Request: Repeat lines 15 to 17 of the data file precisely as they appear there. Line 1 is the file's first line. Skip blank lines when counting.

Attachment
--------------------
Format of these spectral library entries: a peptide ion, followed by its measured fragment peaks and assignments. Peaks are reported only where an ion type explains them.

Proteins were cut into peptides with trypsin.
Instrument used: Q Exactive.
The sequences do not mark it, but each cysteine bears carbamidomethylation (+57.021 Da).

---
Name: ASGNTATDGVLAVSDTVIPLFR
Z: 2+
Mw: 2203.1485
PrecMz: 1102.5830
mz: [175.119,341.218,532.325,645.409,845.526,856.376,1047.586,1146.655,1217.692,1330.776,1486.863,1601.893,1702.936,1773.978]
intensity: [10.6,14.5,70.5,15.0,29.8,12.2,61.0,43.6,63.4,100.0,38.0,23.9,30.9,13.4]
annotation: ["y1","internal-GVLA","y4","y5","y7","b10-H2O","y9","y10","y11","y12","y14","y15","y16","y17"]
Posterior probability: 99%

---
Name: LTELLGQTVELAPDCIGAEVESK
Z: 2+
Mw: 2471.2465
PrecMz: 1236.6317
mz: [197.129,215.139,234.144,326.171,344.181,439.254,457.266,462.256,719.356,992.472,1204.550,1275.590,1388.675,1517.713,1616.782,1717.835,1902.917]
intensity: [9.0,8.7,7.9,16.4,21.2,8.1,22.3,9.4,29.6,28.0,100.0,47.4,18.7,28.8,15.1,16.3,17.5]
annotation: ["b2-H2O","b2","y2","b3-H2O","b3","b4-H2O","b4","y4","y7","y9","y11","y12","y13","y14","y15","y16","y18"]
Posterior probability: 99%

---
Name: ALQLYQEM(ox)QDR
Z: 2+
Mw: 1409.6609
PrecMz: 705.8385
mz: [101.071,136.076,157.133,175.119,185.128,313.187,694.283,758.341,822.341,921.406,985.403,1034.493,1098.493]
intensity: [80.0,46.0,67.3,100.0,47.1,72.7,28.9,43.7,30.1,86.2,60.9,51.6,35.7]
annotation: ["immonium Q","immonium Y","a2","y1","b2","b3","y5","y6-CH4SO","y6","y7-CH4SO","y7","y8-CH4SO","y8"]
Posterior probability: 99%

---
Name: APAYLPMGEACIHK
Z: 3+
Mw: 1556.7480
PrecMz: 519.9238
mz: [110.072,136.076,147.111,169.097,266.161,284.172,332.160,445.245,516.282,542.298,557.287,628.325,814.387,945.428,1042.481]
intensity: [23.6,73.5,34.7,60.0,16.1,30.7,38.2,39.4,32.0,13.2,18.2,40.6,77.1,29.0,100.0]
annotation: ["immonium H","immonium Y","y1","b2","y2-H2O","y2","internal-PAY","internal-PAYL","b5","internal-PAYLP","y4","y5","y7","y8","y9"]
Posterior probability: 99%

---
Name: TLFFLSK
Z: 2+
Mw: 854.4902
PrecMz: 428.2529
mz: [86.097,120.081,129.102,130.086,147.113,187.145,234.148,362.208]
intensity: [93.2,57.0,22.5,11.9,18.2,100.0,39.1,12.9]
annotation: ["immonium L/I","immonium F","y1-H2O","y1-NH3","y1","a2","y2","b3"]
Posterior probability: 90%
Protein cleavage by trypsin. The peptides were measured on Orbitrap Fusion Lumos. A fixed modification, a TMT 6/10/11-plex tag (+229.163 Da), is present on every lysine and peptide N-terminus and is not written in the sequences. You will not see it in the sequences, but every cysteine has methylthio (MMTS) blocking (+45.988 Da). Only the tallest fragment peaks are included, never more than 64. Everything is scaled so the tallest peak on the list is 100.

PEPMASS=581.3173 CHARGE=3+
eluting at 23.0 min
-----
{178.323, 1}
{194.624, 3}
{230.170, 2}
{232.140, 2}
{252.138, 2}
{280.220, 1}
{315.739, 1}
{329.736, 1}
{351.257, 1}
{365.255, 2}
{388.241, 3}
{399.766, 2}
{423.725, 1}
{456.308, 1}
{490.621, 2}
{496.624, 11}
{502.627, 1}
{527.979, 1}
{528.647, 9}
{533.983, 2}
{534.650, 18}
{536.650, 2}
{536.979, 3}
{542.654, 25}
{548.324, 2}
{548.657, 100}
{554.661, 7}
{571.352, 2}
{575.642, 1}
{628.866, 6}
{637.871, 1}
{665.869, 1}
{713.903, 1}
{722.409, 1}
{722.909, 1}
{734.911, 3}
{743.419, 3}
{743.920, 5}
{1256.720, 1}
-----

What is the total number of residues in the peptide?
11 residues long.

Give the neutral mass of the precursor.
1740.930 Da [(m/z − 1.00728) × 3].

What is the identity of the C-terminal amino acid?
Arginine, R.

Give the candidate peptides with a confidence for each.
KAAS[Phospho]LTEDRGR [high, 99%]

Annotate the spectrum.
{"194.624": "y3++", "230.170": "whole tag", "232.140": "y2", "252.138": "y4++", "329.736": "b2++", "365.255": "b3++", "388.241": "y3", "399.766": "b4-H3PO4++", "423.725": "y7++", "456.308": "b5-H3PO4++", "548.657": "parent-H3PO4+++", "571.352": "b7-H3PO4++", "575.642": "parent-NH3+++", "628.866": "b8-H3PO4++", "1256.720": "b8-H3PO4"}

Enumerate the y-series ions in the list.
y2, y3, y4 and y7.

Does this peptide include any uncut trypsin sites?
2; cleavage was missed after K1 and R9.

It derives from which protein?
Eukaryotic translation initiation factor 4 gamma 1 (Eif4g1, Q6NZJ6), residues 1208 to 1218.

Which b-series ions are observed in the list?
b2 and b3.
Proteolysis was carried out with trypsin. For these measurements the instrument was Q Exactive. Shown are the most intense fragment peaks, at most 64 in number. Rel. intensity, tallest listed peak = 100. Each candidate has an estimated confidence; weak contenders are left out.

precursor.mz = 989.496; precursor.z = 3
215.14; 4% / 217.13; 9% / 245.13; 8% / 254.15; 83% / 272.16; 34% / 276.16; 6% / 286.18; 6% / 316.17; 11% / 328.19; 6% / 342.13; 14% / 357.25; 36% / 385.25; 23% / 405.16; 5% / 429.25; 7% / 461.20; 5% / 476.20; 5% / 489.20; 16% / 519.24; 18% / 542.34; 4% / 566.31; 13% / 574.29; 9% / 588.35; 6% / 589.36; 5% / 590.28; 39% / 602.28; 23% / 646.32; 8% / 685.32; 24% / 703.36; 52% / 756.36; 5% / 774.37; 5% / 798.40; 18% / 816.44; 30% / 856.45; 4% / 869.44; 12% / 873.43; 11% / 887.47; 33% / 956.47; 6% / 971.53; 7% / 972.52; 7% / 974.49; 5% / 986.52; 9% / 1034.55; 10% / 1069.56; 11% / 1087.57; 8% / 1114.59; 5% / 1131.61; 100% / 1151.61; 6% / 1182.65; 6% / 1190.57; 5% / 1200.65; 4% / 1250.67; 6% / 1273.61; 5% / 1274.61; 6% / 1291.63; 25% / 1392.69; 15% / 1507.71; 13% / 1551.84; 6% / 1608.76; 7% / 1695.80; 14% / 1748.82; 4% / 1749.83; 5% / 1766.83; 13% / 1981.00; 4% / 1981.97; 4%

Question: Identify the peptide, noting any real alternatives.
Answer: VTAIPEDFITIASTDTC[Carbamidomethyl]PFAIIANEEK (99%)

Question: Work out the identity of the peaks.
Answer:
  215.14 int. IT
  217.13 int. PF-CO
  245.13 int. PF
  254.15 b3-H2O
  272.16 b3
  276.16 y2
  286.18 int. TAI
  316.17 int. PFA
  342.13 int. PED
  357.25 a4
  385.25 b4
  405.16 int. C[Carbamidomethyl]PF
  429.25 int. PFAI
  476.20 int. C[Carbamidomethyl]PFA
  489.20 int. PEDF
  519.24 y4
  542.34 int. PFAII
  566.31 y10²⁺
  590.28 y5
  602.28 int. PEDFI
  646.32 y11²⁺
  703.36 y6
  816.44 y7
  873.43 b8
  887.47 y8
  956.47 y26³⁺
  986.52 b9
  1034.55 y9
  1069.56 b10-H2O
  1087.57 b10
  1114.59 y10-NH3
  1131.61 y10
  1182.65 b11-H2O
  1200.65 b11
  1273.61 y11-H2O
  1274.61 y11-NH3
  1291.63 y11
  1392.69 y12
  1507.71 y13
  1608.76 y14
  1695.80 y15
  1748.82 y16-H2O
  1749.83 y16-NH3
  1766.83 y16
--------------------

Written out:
Name: LTELLGQTVELAPDCIGAEVESK
Z: 2+
Mw: 2471.2465